The Cambridge History of English and American Literature in 18 Volumes (1907–21).
Volume XIII. The Victorian Age, Part One.
§ 8. Hypatia
When, in 1851, Kingsley began the publication, once more in Fraser’s Magazine, of Hypatia, or New Foes with an Old Face, which did not appear in book form till 1853, he may be said to have written, with full consciousness of his literary powers, the only novel from his hand which, he believed, might endure. In his case, this consciousness came at a time when the ardour of youth still urged him on from venture to venture. Thus, when he turned from the social to the historical novel, the transition was made with extraordinary self-confidence by means of a work dealing, as its sub-title indicates, with spiritual and intellectual questions which had stirred bygone ages as they were stirring his own, and intended to convey lessons to the living with the aid of the experience of the past. The period in the history of the world chosen by him to show how wisdom without faith is as salt which has lost its savour was one to which he was long attracted by the greatness of the issues determined in it—the period of the downfall of the western empire, of which Africa was claimed as part, and the transformation of the western world by Teutonic immigration. The only course of his Cambridge professorial lectures published by him deals with the main aspects of his general theme, and, in a short series of lectures which he delivered at Edinburgh in the year of the publication of Hypatia, he sought to trace the history of civilisation, thought and religion at Alexandria, the chief theatre of the action of his novel. Its special end is to depict the antagonism between an aggressive church and a decrepit empire, and, at the same time, to draw the lessons to be found in the struggles of a school of philosophy devoid of regenerative power. One of the new foes with an old face who reappear here is scepticism—an attitude of mind which Kingsley treated briefly, but with considerable skill as well as effect, in an essay, centring in a “Platonic” dialogue, published about this time (1852), under the title Phaethon, or Loose Thoughts for Loose Thinkers. It is one of the freshest and brightest of Kingsley’s lesser productions, and imbeds in the familiar surroundings of English country life and scenery a perfectly lucid and self-consistent argument against the complacent scepticism of a class of thinkers who were afterwards to form part of the large army of agnostics. In the novel, even the man of the world Raphael, saturated with intellectual experience, who forms a contrast to Philammon, the simple monk of the Laura, is led by the grace of divine love to a better mind.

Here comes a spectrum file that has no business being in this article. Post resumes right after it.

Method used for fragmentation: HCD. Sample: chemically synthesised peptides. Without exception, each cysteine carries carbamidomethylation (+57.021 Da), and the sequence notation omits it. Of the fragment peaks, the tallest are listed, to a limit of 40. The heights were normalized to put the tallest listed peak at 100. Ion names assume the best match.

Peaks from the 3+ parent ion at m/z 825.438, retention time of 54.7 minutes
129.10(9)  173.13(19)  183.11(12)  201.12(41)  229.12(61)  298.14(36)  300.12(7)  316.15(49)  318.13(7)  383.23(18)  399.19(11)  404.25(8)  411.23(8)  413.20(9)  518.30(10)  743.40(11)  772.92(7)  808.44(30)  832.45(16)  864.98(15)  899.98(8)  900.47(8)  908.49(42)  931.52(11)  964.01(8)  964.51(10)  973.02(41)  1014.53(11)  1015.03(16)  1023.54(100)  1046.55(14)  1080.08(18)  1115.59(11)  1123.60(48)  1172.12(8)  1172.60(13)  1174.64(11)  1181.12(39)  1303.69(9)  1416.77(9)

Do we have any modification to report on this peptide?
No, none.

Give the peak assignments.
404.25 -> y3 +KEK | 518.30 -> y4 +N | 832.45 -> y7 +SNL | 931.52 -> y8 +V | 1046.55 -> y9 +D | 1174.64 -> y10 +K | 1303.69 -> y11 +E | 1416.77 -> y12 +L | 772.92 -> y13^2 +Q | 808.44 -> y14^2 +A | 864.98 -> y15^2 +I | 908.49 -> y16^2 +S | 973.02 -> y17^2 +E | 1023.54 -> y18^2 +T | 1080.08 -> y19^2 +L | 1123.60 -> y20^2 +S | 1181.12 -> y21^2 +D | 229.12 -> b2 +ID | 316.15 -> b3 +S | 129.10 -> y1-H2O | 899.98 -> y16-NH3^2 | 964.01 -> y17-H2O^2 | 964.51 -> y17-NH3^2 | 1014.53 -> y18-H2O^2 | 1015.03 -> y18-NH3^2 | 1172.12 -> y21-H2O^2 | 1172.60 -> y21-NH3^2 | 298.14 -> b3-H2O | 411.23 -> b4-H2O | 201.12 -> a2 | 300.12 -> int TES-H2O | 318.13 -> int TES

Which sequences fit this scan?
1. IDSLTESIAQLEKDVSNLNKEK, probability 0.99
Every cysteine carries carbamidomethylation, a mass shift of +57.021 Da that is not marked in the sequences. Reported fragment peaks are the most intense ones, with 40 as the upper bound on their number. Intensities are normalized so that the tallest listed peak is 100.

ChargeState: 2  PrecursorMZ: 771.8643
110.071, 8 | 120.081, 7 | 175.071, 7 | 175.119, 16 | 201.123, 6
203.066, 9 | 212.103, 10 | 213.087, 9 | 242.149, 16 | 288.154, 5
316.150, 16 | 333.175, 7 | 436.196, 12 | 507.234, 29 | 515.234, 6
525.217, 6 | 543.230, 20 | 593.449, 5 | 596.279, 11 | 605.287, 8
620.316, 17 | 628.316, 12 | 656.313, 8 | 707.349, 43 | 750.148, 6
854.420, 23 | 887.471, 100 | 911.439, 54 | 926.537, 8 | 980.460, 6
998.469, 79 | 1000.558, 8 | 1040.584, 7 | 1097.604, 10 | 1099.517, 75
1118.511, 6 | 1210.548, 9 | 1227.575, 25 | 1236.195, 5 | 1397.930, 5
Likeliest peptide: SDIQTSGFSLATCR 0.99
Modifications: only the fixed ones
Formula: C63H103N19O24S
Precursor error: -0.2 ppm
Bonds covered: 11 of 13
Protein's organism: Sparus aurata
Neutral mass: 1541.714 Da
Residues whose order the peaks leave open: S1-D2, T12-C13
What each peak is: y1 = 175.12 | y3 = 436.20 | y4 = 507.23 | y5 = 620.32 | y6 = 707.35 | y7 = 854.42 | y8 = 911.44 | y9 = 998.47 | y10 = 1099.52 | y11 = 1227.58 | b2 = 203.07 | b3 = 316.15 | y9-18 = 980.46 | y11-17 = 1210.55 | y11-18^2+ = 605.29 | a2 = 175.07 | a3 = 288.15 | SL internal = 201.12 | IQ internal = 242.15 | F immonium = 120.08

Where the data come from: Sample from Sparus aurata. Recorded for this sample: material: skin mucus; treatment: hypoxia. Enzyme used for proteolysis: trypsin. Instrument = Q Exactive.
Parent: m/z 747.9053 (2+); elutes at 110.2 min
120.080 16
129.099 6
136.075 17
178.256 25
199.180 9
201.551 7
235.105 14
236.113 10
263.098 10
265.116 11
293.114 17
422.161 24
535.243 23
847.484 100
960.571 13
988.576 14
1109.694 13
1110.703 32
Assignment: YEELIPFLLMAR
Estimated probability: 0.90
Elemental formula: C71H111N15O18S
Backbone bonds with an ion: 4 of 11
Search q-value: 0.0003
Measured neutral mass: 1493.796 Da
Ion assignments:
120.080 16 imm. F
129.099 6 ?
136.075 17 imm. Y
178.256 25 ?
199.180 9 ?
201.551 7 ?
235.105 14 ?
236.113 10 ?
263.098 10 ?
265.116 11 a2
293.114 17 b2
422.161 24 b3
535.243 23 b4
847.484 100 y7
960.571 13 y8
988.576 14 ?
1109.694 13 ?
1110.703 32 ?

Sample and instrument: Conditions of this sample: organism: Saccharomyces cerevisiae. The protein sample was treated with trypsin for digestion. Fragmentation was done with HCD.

The learning brought to bear upon the course of the narrative of which Hypatia, historical in the outline of the portrait, is the central figure, is ample enough to warrant the high praise bestowed upon “Kingsley’s masterpiece” by Bunsen, who had himself drunk deeply from the sources of the narrative. For the rest, Hypatia was, as Yeast had been before it, denounced as “immoral”; but, in the present case, the charge was, manifestly, the invention of sheer perversity. The book has its flaws: the noble self-reliance of Hypatia is belied by her blind submission to Orestes; and Bunsen was probably right in complaining of the Goths being presented too exclusively “in the drunken mood in which they appear as lawless and blood-sucking barbarians, and chronic berserkers.” But the brilliancy and glow of the whole picture, as it changes from quay and market to lecture-hall and amphitheatre, till, at last, it subsides into the solitude of the remote temple whence it took its start, is almost as notable as is the lifelike truth of the characters, taken from nearly every class and sect of the seething world-city.